Print and Go Back ESPN.com: BlogsColumns [Print without images]

Saturday, January 15, 2011
Marc Savard takes another scary hit

By Joe McDonald
ESPNBoston.com

BOSTON -- The image of Boston Bruins forward Marc Savard lying on the ice, holding his head, silenced the 17,565 fans in attendance Saturday afternoon at TD Garden.

With 12:50 remaining in the third period against the Pittsburgh Penguins, Savard was on the receiving end of a clean hit by Penguins defenseman Deryk Engelland. Savard's head hit the boards and he fell to the ice.

Savard remained on the ice, holding his helmet, and needed to be attended to by team trainer Don DelNegro. Savard made it to the bench on his own and then continued to play in Boston's 3-2 loss.

Even though Savard was still catching his breath after the game, the team checked him out and found that there were no issues and further testing was not needed.

After the game, Savard said he was feeling the effects of the hit.

"I'm a little dazed. I haven't got a headache or anything like that, yet," Savard said. "I'm just a little dazed after getting my bell rung a bit. I don't think it's anything to worry about right now."

Savard I'm just a little dazed after getting my bell rung a bit. I don't think it's anything to worry about right now.

-- Bruins forward Marc Savard, on hitting his head on the boards Saturday

Savard missed nearly two months last season after suffering a Grade 2 concussion when he was on the receiving end of a blindside hit by the Penguins' Matt Cooke on March 7 in Pittsburgh. Savard was able to return for the Eastern Conference semifinals against the Flyers, but during the summer he began to suffer from post-concussion syndrome. He missed the first 23 games of this season before returning Dec. 2.

It's taken Savard a while to return to form and he's been playing well the past few games. The line of Savard, Nathan Horton and Michael Ryder has been clicking of late, too, so the last thing the Bruins need is for Savard to get hurt. Savard was looking to make a pass behind him toward the slot area, where both Horton and Ryder were waiting for the puck. Engelland connected with a clean hit, and Savard's head spun around and drilled the boards.

He went down, remaining on the ice.

"A little woozy, to be honest," Savard said after the game of how he felt. "I'll see how I feel the rest of the day and tonight. I haven't seen the replay but it felt like he just got my head. I don't know, but I'm a little woozy."

Immediately following the game, Bruins coach Claude Julien said he hadn't had a chance to review the play but was told it was a clean hit.

"From what I'm told, there was nothing wrong with it," Julien said. "It was a clean hit and [Savard] was off-balance. He got his bell rung a little bit, but he seems to be fine."

Savard concurred.

"I felt OK," he said. "I was just a little winded. It's not bad right now. I just wanted to gather my thoughts, get the rest I needed for a minute there and everything came back together fine, so I have to monitor it for the rest of the day because I was a little shaken up."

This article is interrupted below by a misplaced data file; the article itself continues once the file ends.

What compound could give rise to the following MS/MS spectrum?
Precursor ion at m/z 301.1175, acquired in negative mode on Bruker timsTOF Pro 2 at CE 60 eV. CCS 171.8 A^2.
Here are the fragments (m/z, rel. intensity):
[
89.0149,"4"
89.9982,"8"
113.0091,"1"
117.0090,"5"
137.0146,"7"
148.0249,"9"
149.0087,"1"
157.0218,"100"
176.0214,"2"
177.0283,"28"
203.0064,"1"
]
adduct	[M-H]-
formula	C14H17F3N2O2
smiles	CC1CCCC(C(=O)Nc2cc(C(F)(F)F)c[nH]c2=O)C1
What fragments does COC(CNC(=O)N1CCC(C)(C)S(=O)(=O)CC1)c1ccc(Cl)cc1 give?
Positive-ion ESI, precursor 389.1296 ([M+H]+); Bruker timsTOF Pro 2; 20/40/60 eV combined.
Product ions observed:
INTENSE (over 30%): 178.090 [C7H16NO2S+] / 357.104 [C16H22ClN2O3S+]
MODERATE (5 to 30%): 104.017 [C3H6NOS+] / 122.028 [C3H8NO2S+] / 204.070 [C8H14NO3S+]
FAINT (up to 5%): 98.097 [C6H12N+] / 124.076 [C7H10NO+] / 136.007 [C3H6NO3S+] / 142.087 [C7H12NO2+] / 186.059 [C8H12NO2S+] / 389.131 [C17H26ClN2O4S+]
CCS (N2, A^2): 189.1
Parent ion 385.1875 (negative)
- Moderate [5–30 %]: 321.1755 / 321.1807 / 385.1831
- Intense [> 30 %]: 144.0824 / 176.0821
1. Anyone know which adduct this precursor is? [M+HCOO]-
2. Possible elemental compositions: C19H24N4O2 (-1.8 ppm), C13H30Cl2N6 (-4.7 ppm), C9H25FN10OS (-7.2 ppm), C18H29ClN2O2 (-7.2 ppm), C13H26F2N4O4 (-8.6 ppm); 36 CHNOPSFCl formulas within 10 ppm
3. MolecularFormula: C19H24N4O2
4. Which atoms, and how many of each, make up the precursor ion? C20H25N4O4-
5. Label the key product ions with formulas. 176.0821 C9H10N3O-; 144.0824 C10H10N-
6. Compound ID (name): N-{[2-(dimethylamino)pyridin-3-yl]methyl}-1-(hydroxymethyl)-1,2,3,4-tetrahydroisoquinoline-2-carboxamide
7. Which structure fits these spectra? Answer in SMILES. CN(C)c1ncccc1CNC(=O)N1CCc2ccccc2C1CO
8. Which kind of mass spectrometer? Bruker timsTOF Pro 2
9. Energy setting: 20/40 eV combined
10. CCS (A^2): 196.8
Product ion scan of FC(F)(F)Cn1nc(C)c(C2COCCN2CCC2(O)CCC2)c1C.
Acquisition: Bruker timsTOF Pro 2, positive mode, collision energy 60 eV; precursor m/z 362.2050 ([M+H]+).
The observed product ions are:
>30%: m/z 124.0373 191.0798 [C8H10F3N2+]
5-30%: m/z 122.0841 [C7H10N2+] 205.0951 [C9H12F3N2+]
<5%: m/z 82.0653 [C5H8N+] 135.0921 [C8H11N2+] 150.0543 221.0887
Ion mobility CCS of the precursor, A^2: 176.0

Even though Cooke had nothing to do with the play, it's obvious he's still a wanted man in Boston. Every time he touched the puck Saturday, the fans booed him. Every time the Bruins needed a spark, it seemed Cooke was the target.

Even though Cooke believes the incident is in the past, the Bruins and Savard are not suffering from memory loss. The Bruins' Johnny Boychuk and Adam McQuaid tried to coerce Cooke to no avail.

"He won't do a thing," Savard said of Cooke not fighting. "Johnny's tried him the last two games, numerous times, and he skates away. He'll get you from different areas, but he won't go straight on, obviously."

The first time these teams played after Savard suffered the injury last season was a home game at the Garden and Bruins enforcer Shawn Thornton dropped the gloves with Cooke, who obliged.

Boychuk asked Cooke to drop the gloves in the waning minutes of the first period Saturday.

"I asked him to fight and that's about it," Boychuk said. "We were down 1-0 at that point and I just wanted to get something going. I saw him, asked him to go and he said no, so that's about it."

Cooke made it a point after the game to suggest that there's no bad blood between he and Savard.

"We played a little bit tonight, but we're never really in the same area," Cooke said. "Nothing's been said. There becomes a point when things in the past are just that. I know it's something for people to talk about and something people keep bringing up. Ultimately, you can't live in the past and you have to look forward."

Boychuk wasn't the only Bruins player who attempted to get Cooke to go, as McQuaid tried earlier in the first period but Cooke wouldn't take the bait.

"I can see why he wouldn't fight [McQuaid]," Boychuk said, "because he's a good fighter."

The fact of the matter is the Bruins' focus was not retribution on Cooke. They wanted the two points and knew that was more important. They nearly pulled off another come-from-behind victory against the Penguins.

"We had a decent hockey game," Savard said. "You can't mount a comeback every night. You're not going to be the comeback kids every night. Even though we think we can, and we thought we could, it's just not going to happen every night."

Joe McDonald covers the Bruins for ESPNBoston.com.